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42

Actually 1/125 is half of 1/60, ±0.06 f-stop. It should be obvious by looking at shutter speeds that they were chosen to be the reciprocal of nice round numbers. Start with 1 second and keep dividing it by 2. Note that you missed the discrepancy between 1/16 s and 1/15 s. If you kept going in strict mathematical multiples of 2, then 1/60 s should ...


26

F-stops deal with doubling/halving the amount of light hitting the sensor. Everything revolves around twos. With the shutter speed, it's easy to understand, as you say. Every shutter f-stop is (roughly) half/double the amount of time as the previous one. Personally, I don't even bother paying attention to the numerator ("1/") part of the shutter speed; I've ...


25

The difference between the "actual" shutter speeds at powers of 2 (1/2, 1/4, 1/8, 1/16, 1/32, 1/64, 1/128, 1/256, 1/512, 1/1024, etc.) and the rounded numbers we use (1/2, 1/4, 1/8, 1/15, 1/30, 1/60, 1/125, 1/250, 1/500, 1/1000, etc.) is so trivial as to be beyond the limits of the vast majority of cameras in existence to accurately differentiate. Most ...


24

Well, one way of remembering the f-stop scale is to remember that every other value is a multiplication by two, or in more photographic terms...every four-fold jump in light availability is twice the f-stop number. As an example: Double-stops starting at the beginning: 1, 2, 4, 8, 16, 32, 64 Double-stops starting skipping the first stop: 1.4, 2.8, 5.6, 11.2 ...


24

Shutters are probably more accurate/reliable now, but more importantly with digital photography you get instant feedback so you can tell right away if there are any exposure problems, you're not going to ruin several rolls of film before you find out. I had a 1DsII that had a shutter which suddenly became unreliable at anything faster than 1/500s, I ...


23

I wouldn't worry about it. Shutters can (and do) eventually fail, but the good news is that repair is relatively affordable. I know a few folks who have had shutters replaced, the cost has generally been between $200-300. Take a look at another question which discussions how many actuations are "too many" and talks about the likelihood of failure. Enjoy ...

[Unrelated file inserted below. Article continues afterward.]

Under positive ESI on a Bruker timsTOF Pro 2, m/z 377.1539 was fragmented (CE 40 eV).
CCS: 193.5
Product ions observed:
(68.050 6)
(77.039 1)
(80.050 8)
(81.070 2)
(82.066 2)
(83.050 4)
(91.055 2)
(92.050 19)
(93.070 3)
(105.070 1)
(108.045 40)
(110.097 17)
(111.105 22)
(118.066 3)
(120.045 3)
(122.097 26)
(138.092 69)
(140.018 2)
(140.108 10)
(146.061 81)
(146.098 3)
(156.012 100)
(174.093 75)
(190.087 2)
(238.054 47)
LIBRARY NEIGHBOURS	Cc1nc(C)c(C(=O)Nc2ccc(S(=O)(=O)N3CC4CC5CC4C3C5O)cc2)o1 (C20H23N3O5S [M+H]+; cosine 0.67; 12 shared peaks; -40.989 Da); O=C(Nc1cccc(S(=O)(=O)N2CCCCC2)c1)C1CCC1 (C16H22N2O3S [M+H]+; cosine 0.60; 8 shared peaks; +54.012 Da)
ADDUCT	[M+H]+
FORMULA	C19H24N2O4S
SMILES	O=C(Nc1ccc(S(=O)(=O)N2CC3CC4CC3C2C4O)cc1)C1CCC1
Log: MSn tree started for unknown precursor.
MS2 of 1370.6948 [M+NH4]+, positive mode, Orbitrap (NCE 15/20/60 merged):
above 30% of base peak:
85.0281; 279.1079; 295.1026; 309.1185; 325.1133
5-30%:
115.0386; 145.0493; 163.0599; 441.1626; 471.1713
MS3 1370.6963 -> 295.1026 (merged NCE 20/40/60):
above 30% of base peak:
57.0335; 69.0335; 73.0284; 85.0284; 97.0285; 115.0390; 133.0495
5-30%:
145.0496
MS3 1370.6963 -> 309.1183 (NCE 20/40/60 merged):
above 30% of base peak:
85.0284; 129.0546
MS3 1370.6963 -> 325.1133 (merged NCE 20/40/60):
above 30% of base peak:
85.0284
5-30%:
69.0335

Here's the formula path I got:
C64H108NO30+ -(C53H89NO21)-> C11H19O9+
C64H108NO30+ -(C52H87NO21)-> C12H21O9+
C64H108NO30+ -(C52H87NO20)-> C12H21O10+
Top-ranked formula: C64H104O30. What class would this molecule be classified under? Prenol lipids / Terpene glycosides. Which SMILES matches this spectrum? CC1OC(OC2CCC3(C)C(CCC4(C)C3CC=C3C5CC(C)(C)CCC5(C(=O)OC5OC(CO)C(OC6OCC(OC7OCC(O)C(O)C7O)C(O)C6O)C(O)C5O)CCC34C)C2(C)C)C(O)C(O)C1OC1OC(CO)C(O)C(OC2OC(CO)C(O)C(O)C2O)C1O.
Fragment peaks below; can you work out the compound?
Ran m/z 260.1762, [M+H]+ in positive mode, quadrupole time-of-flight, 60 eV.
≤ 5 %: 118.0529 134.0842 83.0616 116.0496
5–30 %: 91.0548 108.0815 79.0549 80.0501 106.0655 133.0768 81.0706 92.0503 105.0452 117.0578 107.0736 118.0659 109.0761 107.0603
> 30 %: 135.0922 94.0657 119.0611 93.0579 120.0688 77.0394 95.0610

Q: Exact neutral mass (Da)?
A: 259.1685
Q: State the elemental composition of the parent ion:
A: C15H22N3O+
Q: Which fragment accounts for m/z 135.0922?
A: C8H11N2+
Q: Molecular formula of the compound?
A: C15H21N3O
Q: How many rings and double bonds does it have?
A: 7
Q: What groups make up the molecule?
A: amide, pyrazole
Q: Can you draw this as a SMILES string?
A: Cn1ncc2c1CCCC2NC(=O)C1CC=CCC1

22

Sounds nice but apparently there are currently some technical limitations: An electronic shutter requires the sensor to be equipped with what is commonly called "snap shutter" circuitry. Basically, this is a second set of diodes, as big as the light gathering photodiodes, but shielded under a dark cover, and some additional switches. To shoot, the ...


22

As was said, the mechanical shutter has speed limitations. As to the slit, try to imagine without it. Suppose the shutter opens by moving from top to bottom of frame. And then of course, it has to close from bottom to top. So it is open longer on the top side than on the bottom side, which is uneven exposure. Modern fast curtains might move about 7 ...


20

Quiet mode slows down the motion of the mirror when it goes up and delays it going back down until the shutter-release is released. Normally the mirror going up and down is the loudest noise the camera makes. So slowing it down causes a longer shutter-lag but makes less noise. Also, the mirror normally comes back down immediately after a shot is taken so ...


20

Thought experiment time. Assume we'd like a minimum exposure of 1/2000 of a second (500 microseconds) on a 35mm full frame camera. We have a single 'shutter' to move out of the way, and back. We'll tolerate one side of the picture being 10% more exposed than the other, so that means we allow 50μs to move the shutter back and forth. So the shutter has to ...


18

The camera is likely setting the shutter speed to match the sync speed of the flash. If it was set any faster, you would get black bands of underexposure across your shots, or at the fastest speeds a completely black shot. This is because the shutters would have finished moving to some degree before the flash completed its fire.


18

Most DLSRs with "silent" or "quiet" shutter modes don't change the speed at which the shutter is operated at all. The transit time each curtain takes to traverse the height of the sensor is constant regardless of the exposure time (shutter speed) selected or if a "quiet" mode is selected. Exposure time is determined by the time difference between the ...


16

What Adam is referring to What Adam is talking about is not actually a rolling shutter, it's just a focal plane shutter. It also does nothing special above 1/200, except that the effect of the shutter curtain has some interesting properties which can become more pronounced at higher speed. The diagrams on the wikipedia page (reproduced below) illustrate it ...


16

Some good readin' here. Some key notes... Cameras, typically smaller point-and-shoot cameras, that use no mechanical shutters typically use an interline transfer sensor. An interline transfer sensor dedicates a portion of each pixel to store the charge for that pixel. The added electronics necessary to be able to store the charge for ...


15

The original cameras didn't use film at all, so there was no noise from any film advance mechanism. Instead they used materials that were inserted in the back of what we now refer to as view cameras while being protected from exposure to light. Each image required changing out the entire back of the camera and replacing it with another glass plate that had ...